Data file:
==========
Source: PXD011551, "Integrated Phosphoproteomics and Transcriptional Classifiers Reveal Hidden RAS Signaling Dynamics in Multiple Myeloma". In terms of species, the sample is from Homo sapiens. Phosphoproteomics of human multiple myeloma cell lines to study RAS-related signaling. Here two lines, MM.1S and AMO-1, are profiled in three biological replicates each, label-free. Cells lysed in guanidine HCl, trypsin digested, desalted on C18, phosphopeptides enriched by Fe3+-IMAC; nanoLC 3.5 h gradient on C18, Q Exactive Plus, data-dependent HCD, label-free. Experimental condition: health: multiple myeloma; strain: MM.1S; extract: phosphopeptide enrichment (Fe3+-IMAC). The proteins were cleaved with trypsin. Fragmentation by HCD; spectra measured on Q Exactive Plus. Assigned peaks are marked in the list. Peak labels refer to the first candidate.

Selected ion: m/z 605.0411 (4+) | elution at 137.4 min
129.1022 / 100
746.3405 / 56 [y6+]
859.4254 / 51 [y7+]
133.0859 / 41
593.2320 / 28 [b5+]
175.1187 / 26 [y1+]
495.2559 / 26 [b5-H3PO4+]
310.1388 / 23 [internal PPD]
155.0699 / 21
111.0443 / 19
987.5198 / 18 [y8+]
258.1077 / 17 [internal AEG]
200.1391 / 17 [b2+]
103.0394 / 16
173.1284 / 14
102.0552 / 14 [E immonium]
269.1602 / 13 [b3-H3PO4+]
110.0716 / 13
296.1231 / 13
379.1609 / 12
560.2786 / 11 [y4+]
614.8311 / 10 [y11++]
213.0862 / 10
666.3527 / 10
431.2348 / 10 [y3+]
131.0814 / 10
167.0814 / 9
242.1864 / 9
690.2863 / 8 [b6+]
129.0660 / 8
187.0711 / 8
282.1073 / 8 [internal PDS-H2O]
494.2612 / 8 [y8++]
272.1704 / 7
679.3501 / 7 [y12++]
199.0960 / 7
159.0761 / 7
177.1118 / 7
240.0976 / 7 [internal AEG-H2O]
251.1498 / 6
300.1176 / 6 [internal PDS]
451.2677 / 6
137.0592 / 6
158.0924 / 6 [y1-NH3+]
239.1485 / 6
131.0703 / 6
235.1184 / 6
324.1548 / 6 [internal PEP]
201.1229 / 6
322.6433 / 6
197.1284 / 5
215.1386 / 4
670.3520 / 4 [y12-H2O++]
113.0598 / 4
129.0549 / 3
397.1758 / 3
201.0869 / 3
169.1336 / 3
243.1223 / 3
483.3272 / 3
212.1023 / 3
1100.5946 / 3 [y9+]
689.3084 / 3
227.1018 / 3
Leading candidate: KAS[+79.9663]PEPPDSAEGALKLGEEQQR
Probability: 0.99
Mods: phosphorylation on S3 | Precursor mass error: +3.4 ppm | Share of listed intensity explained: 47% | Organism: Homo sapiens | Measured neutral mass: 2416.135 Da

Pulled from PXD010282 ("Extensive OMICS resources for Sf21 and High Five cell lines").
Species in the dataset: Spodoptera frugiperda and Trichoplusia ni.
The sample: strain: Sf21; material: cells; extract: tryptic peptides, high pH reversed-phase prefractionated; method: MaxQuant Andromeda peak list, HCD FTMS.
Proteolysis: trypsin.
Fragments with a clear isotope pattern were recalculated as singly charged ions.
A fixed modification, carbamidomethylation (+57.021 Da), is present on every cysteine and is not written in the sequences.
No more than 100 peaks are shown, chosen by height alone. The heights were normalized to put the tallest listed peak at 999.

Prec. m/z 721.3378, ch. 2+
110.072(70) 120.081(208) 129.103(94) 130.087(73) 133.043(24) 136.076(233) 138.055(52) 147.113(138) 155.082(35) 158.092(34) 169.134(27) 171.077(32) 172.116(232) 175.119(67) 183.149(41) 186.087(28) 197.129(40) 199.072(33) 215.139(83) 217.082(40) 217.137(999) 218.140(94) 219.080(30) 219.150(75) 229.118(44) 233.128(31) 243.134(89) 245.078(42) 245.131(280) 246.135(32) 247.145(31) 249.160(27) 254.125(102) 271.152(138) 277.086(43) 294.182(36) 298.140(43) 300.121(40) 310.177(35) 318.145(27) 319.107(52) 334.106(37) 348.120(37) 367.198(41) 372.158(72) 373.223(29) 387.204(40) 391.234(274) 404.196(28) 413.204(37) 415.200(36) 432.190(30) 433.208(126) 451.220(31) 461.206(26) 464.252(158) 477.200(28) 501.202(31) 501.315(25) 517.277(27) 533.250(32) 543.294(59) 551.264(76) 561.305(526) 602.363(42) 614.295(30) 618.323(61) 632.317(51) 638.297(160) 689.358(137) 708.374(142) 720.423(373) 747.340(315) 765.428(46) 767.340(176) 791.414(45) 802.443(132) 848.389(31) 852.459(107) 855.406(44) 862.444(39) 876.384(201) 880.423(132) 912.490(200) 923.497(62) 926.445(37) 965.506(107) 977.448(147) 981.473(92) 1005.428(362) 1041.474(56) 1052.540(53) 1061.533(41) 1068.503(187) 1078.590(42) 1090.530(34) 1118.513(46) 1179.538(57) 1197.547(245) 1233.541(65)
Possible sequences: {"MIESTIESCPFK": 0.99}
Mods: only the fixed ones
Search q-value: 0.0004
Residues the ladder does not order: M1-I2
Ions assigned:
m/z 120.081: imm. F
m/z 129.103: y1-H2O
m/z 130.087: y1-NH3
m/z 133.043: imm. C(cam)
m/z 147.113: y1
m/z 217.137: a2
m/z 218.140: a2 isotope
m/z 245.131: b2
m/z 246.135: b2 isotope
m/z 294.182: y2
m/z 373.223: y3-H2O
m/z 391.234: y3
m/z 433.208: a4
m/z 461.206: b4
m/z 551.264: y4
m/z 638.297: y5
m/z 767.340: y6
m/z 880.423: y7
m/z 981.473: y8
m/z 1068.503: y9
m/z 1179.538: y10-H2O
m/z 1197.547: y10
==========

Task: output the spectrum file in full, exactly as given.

Source: PXD011551, "Integrated Phosphoproteomics and Transcriptional Classifiers Reveal Hidden RAS Signaling Dynamics in Multiple Myeloma". In terms of species, the sample is from Homo sapiens. Phosphoproteomics of human multiple myeloma cell lines to study RAS-related signaling. Here two lines, MM.1S and AMO-1, are profiled in three biological replicates each, label-free. Cells lysed in guanidine HCl, trypsin digested, desalted on C18, phosphopeptides enriched by Fe3+-IMAC; nanoLC 3.5 h gradient on C18, Q Exactive Plus, data-dependent HCD, label-free. Experimental condition: health: multiple myeloma; strain: MM.1S; extract: phosphopeptide enrichment (Fe3+-IMAC). The proteins were cleaved with trypsin. Fragmentation by HCD; spectra measured on Q Exactive Plus. Assigned peaks are marked in the list. Peak labels refer to the first candidate.

Selected ion: m/z 605.0411 (4+) | elution at 137.4 min
129.1022 / 100
746.3405 / 56 [y6+]
859.4254 / 51 [y7+]
133.0859 / 41
593.2320 / 28 [b5+]
175.1187 / 26 [y1+]
495.2559 / 26 [b5-H3PO4+]
310.1388 / 23 [internal PPD]
155.0699 / 21
111.0443 / 19
987.5198 / 18 [y8+]
258.1077 / 17 [internal AEG]
200.1391 / 17 [b2+]
103.0394 / 16
173.1284 / 14
102.0552 / 14 [E immonium]
269.1602 / 13 [b3-H3PO4+]
110.0716 / 13
296.1231 / 13
379.1609 / 12
560.2786 / 11 [y4+]
614.8311 / 10 [y11++]
213.0862 / 10
666.3527 / 10
431.2348 / 10 [y3+]
131.0814 / 10
167.0814 / 9
242.1864 / 9
690.2863 / 8 [b6+]
129.0660 / 8
187.0711 / 8
282.1073 / 8 [internal PDS-H2O]
494.2612 / 8 [y8++]
272.1704 / 7
679.3501 / 7 [y12++]
199.0960 / 7
159.0761 / 7
177.1118 / 7
240.0976 / 7 [internal AEG-H2O]
251.1498 / 6
300.1176 / 6 [internal PDS]
451.2677 / 6
137.0592 / 6
158.0924 / 6 [y1-NH3+]
239.1485 / 6
131.0703 / 6
235.1184 / 6
324.1548 / 6 [internal PEP]
201.1229 / 6
322.6433 / 6
197.1284 / 5
215.1386 / 4
670.3520 / 4 [y12-H2O++]
113.0598 / 4
129.0549 / 3
397.1758 / 3
201.0869 / 3
169.1336 / 3
243.1223 / 3
483.3272 / 3
212.1023 / 3
1100.5946 / 3 [y9+]
689.3084 / 3
227.1018 / 3
Leading candidate: KAS[+79.9663]PEPPDSAEGALKLGEEQQR
Probability: 0.99
Mods: phosphorylation on S3 | Precursor mass error: +3.4 ppm | Share of listed intensity explained: 47% | Organism: Homo sapiens | Measured neutral mass: 2416.135 Da

Pulled from PXD010282 ("Extensive OMICS resources for Sf21 and High Five cell lines").
Species in the dataset: Spodoptera frugiperda and Trichoplusia ni.
The sample: strain: Sf21; material: cells; extract: tryptic peptides, high pH reversed-phase prefractionated; method: MaxQuant Andromeda peak list, HCD FTMS.
Proteolysis: trypsin.
Fragments with a clear isotope pattern were recalculated as singly charged ions.
A fixed modification, carbamidomethylation (+57.021 Da), is present on every cysteine and is not written in the sequences.
No more than 100 peaks are shown, chosen by height alone. The heights were normalized to put the tallest listed peak at 999.

Prec. m/z 721.3378, ch. 2+
110.072(70) 120.081(208) 129.103(94) 130.087(73) 133.043(24) 136.076(233) 138.055(52) 147.113(138) 155.082(35) 158.092(34) 169.134(27) 171.077(32) 172.116(232) 175.119(67) 183.149(41) 186.087(28) 197.129(40) 199.072(33) 215.139(83) 217.082(40) 217.137(999) 218.140(94) 219.080(30) 219.150(75) 229.118(44) 233.128(31) 243.134(89) 245.078(42) 245.131(280) 246.135(32) 247.145(31) 249.160(27) 254.125(102) 271.152(138) 277.086(43) 294.182(36) 298.140(43) 300.121(40) 310.177(35) 318.145(27) 319.107(52) 334.106(37) 348.120(37) 367.198(41) 372.158(72) 373.223(29) 387.204(40) 391.234(274) 404.196(28) 413.204(37) 415.200(36) 432.190(30) 433.208(126) 451.220(31) 461.206(26) 464.252(158) 477.200(28) 501.202(31) 501.315(25) 517.277(27) 533.250(32) 543.294(59) 551.264(76) 561.305(526) 602.363(42) 614.295(30) 618.323(61) 632.317(51) 638.297(160) 689.358(137) 708.374(142) 720.423(373) 747.340(315) 765.428(46) 767.340(176) 791.414(45) 802.443(132) 848.389(31) 852.459(107) 855.406(44) 862.444(39) 876.384(201) 880.423(132) 912.490(200) 923.497(62) 926.445(37) 965.506(107) 977.448(147) 981.473(92) 1005.428(362) 1041.474(56) 1052.540(53) 1061.533(41) 1068.503(187) 1078.590(42) 1090.530(34) 1118.513(46) 1179.538(57) 1197.547(245) 1233.541(65)
Possible sequences: {"MIESTIESCPFK": 0.99}
Mods: only the fixed ones
Search q-value: 0.0004
Residues the ladder does not order: M1-I2
Ions assigned:
m/z 120.081: imm. F
m/z 129.103: y1-H2O
m/z 130.087: y1-NH3
m/z 133.043: imm. C(cam)
m/z 147.113: y1
m/z 217.137: a2
m/z 218.140: a2 isotope
m/z 245.131: b2
m/z 246.135: b2 isotope
m/z 294.182: y2
m/z 373.223: y3-H2O
m/z 391.234: y3
m/z 433.208: a4
m/z 461.206: b4
m/z 551.264: y4
m/z 638.297: y5
m/z 767.340: y6
m/z 880.423: y7
m/z 981.473: y8
m/z 1068.503: y9
m/z 1179.538: y10-H2O
m/z 1197.547: y10